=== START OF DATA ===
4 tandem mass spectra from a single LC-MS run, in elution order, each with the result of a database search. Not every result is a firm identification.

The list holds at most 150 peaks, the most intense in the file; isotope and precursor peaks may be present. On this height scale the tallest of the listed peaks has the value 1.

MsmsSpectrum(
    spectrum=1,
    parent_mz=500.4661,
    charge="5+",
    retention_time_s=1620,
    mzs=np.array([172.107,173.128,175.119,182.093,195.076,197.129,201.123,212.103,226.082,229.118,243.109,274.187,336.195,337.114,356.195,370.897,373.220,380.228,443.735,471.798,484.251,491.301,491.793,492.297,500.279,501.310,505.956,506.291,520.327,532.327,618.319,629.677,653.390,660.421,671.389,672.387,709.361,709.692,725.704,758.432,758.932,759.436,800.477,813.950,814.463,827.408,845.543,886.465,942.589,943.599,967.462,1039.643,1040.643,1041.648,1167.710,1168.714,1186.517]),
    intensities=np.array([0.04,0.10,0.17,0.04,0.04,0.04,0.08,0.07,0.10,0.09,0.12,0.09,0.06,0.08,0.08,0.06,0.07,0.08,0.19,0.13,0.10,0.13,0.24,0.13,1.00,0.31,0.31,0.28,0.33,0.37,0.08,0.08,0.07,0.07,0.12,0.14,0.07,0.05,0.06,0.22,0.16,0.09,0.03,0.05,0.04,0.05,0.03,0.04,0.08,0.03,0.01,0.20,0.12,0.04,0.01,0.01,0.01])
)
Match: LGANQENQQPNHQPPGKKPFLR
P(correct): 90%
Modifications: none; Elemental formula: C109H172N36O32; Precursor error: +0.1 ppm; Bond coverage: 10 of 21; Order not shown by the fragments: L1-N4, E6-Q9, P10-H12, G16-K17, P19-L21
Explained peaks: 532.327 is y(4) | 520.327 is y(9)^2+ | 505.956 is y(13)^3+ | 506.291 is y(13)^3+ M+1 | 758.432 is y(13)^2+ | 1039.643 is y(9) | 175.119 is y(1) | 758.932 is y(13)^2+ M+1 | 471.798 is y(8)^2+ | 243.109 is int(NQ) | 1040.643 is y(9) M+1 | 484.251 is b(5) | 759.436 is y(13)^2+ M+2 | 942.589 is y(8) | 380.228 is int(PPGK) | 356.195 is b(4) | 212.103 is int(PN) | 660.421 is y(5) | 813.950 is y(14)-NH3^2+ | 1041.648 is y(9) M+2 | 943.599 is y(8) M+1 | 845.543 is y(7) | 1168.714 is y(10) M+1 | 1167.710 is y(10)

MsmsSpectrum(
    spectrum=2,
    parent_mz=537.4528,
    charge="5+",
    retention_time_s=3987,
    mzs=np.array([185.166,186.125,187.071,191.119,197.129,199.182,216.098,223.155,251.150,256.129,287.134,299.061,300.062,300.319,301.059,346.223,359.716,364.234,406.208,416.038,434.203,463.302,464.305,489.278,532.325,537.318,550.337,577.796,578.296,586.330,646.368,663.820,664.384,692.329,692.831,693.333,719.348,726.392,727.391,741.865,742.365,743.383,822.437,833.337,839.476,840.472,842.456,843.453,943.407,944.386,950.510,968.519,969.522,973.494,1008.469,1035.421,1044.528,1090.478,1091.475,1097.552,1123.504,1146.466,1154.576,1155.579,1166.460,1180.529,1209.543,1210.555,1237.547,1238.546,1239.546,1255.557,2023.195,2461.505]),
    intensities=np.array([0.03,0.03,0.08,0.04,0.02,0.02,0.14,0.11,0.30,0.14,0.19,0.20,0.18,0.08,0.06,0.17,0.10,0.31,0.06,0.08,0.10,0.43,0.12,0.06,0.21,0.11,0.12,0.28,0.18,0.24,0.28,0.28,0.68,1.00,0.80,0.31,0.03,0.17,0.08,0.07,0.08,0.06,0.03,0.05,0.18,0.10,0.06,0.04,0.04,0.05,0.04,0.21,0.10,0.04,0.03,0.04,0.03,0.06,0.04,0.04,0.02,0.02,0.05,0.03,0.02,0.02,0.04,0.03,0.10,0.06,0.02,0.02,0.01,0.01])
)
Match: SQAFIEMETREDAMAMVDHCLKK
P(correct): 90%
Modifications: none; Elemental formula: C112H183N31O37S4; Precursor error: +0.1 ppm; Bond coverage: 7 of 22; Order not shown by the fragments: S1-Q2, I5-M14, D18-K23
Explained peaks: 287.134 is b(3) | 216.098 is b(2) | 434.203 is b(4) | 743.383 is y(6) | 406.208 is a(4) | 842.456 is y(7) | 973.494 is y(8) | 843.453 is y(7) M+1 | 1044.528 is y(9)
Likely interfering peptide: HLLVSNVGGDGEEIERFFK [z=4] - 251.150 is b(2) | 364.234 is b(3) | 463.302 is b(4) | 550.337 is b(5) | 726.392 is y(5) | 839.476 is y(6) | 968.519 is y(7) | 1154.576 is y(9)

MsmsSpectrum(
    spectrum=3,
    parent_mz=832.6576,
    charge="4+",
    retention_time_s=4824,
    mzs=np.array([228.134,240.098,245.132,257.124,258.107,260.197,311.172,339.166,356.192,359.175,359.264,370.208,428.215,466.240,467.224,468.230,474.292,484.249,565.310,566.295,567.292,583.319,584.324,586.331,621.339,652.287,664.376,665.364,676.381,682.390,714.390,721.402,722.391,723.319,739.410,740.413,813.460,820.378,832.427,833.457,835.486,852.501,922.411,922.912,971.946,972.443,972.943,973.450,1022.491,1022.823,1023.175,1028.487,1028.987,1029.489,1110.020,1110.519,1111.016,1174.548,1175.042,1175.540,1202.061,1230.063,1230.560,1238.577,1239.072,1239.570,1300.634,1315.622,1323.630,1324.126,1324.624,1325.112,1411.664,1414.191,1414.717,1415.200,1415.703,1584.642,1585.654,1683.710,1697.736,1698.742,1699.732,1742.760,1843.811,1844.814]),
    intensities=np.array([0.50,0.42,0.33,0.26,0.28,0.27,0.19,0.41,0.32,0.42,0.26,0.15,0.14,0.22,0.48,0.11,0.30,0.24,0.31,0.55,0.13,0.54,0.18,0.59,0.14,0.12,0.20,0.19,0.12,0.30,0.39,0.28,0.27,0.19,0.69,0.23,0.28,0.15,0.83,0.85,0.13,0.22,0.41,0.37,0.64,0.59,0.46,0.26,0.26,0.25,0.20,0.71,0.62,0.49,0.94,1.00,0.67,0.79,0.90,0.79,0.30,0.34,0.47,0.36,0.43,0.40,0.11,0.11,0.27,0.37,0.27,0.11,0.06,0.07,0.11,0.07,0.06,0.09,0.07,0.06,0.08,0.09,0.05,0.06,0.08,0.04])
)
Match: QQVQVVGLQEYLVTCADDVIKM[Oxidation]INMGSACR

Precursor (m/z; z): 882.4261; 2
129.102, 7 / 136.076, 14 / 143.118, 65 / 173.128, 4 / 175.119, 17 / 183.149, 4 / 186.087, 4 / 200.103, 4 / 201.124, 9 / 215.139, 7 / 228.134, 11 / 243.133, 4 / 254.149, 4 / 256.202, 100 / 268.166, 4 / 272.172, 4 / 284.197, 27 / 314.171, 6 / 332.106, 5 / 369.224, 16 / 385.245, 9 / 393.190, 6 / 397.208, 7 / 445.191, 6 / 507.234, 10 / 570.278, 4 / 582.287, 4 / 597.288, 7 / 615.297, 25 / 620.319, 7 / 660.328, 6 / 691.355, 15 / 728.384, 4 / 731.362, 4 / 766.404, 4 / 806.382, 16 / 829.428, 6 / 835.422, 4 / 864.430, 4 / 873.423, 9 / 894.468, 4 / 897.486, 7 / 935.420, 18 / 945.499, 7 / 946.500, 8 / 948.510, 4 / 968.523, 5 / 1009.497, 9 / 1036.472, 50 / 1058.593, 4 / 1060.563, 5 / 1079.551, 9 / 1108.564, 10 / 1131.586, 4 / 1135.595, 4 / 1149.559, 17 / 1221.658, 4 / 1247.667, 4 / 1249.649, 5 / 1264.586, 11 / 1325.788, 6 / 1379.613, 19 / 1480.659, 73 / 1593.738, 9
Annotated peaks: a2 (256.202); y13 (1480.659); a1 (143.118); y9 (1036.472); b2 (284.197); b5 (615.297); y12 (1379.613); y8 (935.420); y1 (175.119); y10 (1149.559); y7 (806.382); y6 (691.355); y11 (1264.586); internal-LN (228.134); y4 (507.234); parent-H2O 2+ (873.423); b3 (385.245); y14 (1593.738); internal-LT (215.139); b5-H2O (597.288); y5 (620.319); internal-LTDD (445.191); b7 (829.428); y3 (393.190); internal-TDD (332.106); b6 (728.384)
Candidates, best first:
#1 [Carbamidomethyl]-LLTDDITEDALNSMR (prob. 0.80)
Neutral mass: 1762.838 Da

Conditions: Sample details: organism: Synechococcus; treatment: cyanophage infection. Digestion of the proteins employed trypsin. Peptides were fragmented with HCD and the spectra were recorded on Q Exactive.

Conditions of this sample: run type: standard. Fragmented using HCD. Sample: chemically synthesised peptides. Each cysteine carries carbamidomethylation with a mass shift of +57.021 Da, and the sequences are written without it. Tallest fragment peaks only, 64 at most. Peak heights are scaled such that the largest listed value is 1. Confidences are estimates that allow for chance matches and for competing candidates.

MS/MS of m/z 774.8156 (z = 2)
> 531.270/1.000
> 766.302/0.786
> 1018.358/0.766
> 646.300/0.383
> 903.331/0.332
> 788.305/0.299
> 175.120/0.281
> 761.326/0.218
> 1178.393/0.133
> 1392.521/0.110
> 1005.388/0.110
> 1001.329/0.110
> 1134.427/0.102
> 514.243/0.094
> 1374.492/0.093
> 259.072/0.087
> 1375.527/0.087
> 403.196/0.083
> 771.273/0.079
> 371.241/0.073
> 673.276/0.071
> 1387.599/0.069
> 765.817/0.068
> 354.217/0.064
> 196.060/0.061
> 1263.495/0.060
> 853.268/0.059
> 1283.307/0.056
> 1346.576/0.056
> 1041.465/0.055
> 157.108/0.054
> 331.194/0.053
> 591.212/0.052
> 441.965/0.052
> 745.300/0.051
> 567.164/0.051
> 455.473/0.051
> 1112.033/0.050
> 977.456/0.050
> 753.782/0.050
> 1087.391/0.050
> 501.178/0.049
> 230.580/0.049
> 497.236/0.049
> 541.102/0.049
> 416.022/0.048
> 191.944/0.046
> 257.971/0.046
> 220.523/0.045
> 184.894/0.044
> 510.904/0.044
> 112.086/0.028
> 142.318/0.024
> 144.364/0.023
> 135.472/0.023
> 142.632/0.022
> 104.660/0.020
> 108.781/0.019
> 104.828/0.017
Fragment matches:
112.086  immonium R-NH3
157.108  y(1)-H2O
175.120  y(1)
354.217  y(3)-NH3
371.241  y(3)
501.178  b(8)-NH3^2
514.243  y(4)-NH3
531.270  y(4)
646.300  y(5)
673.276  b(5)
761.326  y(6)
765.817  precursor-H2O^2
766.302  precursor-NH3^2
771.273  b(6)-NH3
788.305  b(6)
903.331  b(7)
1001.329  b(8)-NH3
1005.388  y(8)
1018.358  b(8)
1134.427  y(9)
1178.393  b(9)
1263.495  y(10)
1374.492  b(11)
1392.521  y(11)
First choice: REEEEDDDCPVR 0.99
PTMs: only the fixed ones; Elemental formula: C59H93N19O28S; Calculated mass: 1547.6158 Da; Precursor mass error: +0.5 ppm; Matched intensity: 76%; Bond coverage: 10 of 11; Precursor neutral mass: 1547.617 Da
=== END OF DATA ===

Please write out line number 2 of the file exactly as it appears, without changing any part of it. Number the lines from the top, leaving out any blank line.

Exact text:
The list holds at most 150 peaks, the most intense in the file; isotope and precursor peaks may be present. On this height scale the tallest of the listed peaks has the value 1.